Ferrari and Formula One Teams' Association (FOTA) President Luca di Montezemolo has admitted that he hopes the 'responsible people' inside the FIA will ultimately win out in the ongoing budget cap war - as the Italian re-iterated that a breakaway series remains a very real possibility.

Though all ten of the present incumbents have been included on the preliminary entry list for the 2010 world championship, five of them - McLaren-Mercedes, BMW-Sauber, Renault, Toyota and Brawn GP - are lodged as 'conditional', contingent upon Max Mosley abandoning his radical and controversial cost-cutting initiative in favour of retaining the 2009 regulations, something the FIA President has repeatedly insisted is not an option.

The competitors claim that it would be simply impossible to reduce annual budgets that are in some cases as high as ?150 million or ?200 million to just ?40 million in time for the start of next season - advocating a more gradual sliding scale of cost reduction - whilst Mosley contends that unless such drastic measures are taken with immediate effect, no new teams will be willing to join the top flight and F1 will ultimately implode in the current economic climate.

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There is, moreover, some confusion as to the nature of the Ferrari, Red Bull Racing and Scuderia Toro Rosso entries, with the governing body noting them as unconditional, but the teams adamant that they are anything but. Mosley has allowed the teams an extra week - until Friday, 19 June - 'to lift those conditions following further discussions'.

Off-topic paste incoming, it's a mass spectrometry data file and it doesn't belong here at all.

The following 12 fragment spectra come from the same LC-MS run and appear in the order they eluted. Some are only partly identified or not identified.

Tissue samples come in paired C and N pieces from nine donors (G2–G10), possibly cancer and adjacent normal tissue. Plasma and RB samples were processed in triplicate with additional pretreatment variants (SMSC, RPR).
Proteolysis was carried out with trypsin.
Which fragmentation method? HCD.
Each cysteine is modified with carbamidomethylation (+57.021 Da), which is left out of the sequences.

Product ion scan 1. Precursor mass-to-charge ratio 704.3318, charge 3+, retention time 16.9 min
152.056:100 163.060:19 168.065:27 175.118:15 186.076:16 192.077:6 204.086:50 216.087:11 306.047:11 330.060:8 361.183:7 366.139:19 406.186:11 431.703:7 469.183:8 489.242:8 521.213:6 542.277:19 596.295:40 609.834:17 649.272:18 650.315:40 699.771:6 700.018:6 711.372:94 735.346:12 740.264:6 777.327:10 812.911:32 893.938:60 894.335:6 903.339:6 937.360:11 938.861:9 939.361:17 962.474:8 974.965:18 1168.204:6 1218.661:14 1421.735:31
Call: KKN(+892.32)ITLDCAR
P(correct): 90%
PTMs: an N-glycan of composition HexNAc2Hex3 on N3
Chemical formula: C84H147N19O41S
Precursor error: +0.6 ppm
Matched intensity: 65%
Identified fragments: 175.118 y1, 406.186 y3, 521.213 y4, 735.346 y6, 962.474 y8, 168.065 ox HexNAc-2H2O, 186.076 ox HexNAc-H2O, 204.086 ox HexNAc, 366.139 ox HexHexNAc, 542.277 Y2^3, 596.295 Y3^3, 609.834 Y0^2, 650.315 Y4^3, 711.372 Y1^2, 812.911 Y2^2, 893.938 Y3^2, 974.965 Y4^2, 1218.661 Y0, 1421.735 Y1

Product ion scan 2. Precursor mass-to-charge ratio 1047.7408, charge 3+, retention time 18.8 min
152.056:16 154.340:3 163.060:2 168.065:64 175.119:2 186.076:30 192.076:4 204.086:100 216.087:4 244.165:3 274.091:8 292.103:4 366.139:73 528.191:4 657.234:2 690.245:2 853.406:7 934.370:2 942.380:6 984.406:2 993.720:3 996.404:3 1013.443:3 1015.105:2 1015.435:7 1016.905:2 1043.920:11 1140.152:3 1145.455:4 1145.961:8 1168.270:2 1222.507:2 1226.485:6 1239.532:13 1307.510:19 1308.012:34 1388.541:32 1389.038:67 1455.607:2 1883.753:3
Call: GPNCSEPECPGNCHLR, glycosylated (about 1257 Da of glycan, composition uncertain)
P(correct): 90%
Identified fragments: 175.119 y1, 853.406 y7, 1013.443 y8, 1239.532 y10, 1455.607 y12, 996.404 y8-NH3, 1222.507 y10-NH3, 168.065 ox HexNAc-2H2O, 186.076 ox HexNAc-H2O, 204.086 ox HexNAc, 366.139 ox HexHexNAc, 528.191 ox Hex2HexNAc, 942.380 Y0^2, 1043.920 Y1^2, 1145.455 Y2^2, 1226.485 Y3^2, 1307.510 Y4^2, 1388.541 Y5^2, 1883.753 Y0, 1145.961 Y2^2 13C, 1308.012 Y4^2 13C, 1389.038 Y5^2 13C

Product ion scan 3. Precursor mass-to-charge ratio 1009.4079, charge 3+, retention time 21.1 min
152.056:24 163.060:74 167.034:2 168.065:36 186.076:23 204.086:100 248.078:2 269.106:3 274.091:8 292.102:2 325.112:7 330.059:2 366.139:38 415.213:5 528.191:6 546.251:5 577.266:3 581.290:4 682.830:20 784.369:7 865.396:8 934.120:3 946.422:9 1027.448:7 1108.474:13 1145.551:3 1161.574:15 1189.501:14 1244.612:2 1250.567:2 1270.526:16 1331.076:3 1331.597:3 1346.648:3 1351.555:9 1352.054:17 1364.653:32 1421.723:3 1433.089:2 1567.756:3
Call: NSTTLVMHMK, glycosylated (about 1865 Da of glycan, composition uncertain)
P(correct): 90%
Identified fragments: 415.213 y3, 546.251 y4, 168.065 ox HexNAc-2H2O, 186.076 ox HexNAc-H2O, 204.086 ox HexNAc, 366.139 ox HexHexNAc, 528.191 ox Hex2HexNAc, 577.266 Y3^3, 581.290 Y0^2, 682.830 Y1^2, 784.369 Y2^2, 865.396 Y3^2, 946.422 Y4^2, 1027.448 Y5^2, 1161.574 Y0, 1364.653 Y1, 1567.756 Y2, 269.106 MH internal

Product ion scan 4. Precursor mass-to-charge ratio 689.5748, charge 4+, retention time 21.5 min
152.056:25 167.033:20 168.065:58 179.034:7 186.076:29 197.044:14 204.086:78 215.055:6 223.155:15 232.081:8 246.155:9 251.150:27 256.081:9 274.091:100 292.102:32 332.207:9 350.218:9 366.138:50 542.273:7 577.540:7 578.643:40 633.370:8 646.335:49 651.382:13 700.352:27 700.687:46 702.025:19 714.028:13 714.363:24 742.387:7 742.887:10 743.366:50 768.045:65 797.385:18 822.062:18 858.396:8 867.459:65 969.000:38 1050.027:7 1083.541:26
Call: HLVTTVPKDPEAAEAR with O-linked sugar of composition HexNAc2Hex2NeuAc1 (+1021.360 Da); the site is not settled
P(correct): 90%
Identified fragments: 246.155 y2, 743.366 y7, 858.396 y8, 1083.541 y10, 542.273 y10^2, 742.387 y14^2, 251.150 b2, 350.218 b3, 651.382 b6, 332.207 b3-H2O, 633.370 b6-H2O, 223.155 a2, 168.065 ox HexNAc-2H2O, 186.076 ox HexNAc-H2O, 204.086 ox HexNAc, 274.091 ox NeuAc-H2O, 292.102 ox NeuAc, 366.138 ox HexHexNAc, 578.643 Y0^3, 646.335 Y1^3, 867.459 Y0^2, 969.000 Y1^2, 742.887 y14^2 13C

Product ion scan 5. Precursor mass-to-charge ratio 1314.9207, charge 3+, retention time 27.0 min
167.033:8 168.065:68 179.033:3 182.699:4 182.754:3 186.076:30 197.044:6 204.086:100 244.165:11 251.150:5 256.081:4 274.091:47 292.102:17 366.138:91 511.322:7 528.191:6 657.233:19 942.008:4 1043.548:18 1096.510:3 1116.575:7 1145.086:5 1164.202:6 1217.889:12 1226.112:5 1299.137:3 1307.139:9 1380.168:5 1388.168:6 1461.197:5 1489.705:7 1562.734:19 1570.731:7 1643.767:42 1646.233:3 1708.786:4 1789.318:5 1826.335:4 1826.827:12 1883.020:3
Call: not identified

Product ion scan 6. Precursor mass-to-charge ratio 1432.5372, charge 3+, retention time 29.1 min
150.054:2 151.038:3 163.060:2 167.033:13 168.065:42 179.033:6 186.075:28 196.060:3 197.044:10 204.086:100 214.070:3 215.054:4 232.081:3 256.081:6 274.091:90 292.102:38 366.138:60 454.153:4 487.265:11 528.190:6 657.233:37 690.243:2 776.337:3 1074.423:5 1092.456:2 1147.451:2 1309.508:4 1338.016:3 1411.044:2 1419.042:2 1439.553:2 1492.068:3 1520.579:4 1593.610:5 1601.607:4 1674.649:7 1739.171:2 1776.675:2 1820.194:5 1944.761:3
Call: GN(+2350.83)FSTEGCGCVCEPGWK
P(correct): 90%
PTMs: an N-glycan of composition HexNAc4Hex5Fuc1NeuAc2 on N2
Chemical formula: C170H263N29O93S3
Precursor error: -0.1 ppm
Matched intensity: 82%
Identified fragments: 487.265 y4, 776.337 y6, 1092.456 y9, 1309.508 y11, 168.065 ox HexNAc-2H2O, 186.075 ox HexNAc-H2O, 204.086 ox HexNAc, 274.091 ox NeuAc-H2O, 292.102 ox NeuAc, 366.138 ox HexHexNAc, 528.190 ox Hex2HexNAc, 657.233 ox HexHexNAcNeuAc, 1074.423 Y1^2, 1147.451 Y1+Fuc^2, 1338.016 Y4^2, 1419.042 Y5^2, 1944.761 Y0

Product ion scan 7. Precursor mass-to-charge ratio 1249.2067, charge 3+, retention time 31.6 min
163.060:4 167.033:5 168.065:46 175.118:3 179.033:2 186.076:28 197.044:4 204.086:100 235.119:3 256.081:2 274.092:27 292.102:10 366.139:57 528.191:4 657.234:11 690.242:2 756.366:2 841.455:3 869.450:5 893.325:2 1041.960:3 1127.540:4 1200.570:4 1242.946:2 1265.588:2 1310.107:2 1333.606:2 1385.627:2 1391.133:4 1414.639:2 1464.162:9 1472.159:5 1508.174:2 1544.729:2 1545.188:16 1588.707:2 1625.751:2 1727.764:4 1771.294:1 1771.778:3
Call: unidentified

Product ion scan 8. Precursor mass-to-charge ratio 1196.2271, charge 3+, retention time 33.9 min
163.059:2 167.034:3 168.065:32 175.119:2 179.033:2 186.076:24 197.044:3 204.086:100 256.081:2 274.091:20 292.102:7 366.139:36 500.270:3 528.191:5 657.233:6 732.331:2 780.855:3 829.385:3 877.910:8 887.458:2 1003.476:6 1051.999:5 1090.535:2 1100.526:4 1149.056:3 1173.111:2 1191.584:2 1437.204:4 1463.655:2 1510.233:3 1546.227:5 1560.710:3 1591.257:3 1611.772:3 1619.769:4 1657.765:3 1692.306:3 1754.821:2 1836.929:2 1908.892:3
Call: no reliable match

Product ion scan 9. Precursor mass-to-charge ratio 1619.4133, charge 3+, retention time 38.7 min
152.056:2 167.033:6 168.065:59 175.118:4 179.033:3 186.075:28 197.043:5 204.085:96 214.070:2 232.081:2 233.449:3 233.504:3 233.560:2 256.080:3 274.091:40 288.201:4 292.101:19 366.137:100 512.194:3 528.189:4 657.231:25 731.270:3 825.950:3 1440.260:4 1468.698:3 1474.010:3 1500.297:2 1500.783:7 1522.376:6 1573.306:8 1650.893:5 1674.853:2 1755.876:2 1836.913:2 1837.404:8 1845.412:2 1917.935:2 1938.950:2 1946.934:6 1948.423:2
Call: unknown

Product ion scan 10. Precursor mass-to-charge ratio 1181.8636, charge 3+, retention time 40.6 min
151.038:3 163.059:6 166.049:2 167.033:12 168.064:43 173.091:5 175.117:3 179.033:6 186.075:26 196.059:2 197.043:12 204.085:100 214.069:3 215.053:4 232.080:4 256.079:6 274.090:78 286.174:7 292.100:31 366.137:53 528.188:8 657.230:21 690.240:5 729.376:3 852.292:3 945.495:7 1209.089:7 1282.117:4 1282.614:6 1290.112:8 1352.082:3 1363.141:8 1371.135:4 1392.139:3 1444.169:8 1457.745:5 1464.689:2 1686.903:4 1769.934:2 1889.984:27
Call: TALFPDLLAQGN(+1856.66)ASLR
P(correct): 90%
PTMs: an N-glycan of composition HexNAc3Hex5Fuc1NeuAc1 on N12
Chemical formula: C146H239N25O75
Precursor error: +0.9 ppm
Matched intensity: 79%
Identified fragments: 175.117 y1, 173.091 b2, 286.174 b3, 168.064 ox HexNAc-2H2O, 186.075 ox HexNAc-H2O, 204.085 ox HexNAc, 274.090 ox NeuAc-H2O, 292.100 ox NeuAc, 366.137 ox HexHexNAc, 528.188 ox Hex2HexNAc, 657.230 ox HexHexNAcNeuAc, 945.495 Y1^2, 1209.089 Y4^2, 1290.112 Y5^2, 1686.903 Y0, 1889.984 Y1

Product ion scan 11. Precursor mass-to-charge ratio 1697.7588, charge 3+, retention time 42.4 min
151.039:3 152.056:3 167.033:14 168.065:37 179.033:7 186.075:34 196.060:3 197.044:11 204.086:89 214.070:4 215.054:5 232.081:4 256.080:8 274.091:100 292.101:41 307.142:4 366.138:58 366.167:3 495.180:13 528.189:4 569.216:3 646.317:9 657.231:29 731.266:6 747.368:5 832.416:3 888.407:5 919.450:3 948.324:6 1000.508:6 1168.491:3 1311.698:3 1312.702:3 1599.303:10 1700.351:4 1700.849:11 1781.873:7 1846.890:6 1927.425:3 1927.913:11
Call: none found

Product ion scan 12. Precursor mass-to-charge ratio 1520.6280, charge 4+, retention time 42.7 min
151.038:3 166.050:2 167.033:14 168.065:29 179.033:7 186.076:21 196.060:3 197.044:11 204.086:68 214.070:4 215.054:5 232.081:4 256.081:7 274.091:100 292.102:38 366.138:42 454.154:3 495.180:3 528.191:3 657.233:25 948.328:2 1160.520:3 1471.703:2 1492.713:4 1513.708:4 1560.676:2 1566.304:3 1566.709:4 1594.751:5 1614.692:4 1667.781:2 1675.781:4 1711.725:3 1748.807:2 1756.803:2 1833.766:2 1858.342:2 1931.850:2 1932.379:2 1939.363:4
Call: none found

Against that, however, there remains the spectre of a breakaway championship spearheaded by the manufacturers and possibly organised by MotoGP boss Carmelo Ezpeleta. Both the FIA and FOTA are continuing to stand firm - but di Montezemolo warned that some point, sometime soon, something will have to give.

"Definitely this situation will be resolved one way or the other," he is quoted as having said by international news agency Reuters. "Either we race in an F1 with the characteristics we want to maintain, or there will be an alternative.

"We want stability, clear rules, a clear and transparent system of governance and the possibility to let teams work to cut costs like they've already shown. I really hope we manage to find a solution. I'm sure there are responsible people inside the FIA who understand the situation, [but] if it is necessary, the big manufacturers are ready to organise an alternative world championship."

Another possibility open to the Maranello-based outfit, di Montezemolo hinted, would be an official return to the iconic Le Mans 24 Hours, with the 61-year-old present at La Sarthe this weekend where he was honoured with flagging the cars away at the start, to commemorate the Scuderia's maiden victory in the legendary French round-the-clock classic.

"A Ferrari at Le Mans? Why not?" he mused. "If we can no longer race in F1 this would definitely be an option. Between Ferrari and the 24-hours there is an historic link, and I am happy to be here as the starter for a race that I admire for the spirit of its clean competition."